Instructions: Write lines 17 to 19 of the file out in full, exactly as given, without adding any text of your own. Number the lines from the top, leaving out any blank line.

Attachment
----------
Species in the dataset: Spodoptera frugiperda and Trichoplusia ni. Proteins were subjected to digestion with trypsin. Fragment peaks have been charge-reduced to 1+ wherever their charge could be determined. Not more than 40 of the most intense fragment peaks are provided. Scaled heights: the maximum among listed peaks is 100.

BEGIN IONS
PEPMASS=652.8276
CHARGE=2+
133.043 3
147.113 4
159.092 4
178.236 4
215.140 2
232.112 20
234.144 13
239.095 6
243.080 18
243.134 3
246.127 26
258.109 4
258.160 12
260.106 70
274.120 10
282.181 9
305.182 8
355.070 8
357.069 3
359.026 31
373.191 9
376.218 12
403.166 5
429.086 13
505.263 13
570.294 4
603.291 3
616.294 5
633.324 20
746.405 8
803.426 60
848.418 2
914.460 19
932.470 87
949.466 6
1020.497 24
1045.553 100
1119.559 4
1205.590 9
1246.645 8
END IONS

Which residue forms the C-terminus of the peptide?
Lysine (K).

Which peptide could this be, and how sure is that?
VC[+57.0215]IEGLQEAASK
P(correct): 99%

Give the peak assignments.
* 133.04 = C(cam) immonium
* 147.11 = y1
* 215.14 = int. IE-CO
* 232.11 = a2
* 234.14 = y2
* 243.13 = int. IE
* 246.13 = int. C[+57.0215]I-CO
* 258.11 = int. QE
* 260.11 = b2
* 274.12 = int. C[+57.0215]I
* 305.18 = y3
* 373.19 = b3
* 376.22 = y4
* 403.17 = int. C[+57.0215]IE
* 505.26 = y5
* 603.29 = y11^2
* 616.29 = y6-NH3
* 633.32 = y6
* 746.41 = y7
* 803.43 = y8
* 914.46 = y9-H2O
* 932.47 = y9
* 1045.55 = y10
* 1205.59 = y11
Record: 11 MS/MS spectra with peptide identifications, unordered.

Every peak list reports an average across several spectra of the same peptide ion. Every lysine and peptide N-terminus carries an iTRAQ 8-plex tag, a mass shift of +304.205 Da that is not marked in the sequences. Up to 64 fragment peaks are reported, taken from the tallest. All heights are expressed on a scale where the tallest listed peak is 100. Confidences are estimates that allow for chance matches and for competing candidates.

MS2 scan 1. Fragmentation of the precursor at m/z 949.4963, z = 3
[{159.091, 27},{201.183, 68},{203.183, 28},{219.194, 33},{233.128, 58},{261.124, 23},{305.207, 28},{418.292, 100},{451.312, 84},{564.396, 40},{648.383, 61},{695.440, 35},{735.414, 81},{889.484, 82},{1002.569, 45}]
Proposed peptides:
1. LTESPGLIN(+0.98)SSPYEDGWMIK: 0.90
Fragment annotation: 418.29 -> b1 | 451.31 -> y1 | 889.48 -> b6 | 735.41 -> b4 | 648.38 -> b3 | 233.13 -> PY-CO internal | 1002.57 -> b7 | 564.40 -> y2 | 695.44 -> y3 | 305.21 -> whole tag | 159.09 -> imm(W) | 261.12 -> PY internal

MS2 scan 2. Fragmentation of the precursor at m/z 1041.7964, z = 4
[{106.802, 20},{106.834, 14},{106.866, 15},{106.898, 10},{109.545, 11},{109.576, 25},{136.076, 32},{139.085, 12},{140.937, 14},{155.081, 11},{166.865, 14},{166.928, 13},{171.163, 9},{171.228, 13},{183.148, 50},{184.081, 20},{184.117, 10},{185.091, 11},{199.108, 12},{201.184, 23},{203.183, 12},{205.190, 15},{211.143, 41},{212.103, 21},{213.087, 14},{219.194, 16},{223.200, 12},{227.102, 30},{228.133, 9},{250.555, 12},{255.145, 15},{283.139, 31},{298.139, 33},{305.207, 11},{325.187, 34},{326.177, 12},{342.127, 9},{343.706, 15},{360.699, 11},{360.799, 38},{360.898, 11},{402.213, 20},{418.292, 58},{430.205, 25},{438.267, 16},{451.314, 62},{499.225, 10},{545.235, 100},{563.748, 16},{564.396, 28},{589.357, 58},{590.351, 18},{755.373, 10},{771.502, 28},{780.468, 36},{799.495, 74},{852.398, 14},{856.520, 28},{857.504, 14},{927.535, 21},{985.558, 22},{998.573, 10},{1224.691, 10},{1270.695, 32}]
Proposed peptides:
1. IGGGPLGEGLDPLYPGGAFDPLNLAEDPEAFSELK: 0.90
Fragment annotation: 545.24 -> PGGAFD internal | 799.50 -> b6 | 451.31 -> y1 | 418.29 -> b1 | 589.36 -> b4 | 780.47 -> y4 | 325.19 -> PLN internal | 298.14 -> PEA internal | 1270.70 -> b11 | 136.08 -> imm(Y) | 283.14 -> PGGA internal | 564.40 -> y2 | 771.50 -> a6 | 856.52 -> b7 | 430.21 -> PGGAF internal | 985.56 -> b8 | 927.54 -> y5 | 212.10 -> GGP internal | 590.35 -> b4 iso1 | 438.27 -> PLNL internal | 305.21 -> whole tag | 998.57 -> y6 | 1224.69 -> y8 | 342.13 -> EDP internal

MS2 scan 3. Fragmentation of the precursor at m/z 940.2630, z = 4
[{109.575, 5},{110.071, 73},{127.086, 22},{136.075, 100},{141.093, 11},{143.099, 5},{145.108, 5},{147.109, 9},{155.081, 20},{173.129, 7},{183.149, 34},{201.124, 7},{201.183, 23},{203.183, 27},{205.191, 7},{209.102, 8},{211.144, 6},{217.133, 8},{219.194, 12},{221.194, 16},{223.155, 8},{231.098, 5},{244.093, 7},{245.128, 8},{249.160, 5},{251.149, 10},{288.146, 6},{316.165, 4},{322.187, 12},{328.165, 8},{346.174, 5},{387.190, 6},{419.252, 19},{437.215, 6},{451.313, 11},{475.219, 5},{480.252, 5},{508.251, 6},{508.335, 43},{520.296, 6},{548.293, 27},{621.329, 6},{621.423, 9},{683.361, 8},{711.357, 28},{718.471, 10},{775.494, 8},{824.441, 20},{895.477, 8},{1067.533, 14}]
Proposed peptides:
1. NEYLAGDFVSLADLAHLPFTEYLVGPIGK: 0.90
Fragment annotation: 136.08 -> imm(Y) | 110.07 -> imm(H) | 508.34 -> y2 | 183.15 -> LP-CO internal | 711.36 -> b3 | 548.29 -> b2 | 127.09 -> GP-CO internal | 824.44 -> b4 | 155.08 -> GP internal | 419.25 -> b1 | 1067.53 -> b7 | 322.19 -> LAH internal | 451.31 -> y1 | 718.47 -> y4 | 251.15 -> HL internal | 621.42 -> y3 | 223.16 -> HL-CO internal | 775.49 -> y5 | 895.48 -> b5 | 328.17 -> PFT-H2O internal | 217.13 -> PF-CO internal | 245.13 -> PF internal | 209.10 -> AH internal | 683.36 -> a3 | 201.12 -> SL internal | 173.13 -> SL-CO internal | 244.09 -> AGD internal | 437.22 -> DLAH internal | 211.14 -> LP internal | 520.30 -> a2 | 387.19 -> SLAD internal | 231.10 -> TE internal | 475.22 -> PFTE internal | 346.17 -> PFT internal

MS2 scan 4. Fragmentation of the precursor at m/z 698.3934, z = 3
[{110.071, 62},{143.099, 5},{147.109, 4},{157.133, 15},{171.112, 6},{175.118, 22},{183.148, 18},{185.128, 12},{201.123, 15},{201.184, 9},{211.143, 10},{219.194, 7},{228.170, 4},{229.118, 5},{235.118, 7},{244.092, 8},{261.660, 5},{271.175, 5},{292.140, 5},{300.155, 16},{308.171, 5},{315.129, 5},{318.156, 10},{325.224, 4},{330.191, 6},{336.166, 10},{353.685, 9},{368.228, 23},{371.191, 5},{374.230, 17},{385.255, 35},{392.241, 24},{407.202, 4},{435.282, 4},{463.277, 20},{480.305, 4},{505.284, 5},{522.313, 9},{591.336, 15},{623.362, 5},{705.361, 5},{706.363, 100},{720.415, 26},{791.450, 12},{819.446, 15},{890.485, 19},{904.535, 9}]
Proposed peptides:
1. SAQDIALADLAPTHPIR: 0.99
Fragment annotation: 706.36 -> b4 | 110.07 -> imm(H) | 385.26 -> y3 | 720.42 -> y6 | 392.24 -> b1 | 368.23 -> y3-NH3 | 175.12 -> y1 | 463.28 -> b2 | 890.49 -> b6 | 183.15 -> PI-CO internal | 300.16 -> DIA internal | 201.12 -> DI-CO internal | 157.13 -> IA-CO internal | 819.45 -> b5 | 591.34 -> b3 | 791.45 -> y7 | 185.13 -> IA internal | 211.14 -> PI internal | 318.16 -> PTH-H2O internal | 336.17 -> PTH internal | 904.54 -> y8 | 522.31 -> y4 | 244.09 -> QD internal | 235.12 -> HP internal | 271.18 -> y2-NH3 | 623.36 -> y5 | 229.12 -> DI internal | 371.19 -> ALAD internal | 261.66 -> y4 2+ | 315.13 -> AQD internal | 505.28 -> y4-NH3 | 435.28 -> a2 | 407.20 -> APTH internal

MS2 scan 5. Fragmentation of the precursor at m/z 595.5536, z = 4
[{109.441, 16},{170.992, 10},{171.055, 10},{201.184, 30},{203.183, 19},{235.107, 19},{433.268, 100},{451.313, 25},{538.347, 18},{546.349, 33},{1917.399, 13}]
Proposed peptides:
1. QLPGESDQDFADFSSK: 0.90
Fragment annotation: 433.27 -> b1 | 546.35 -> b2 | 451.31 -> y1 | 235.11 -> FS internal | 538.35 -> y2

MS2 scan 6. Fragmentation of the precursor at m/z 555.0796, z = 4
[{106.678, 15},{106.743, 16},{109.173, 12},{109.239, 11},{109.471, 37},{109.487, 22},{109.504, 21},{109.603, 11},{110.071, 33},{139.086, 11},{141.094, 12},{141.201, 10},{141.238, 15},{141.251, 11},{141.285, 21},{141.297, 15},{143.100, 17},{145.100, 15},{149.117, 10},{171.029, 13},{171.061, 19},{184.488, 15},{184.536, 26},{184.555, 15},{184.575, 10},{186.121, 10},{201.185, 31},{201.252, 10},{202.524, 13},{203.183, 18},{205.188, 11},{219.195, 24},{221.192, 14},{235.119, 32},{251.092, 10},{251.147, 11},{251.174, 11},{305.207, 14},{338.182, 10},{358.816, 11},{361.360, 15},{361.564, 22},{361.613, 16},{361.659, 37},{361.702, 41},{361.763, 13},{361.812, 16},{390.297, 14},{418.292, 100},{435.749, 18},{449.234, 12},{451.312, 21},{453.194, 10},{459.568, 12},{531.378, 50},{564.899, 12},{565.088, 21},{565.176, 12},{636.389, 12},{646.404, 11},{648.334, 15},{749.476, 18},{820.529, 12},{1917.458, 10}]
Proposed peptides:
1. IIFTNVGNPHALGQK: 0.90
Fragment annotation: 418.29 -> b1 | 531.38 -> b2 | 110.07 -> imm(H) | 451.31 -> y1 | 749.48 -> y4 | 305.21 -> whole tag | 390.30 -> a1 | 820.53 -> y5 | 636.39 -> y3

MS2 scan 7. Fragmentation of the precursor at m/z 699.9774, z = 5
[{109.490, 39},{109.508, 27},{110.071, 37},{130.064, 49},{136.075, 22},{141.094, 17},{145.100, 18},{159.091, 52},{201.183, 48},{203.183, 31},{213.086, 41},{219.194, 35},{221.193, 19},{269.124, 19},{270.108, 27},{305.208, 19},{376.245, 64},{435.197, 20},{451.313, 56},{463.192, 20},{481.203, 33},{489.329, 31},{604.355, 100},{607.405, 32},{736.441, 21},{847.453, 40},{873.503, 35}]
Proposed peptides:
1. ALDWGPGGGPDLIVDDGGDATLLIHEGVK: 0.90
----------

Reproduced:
258.160 12
260.106 70
274.120 10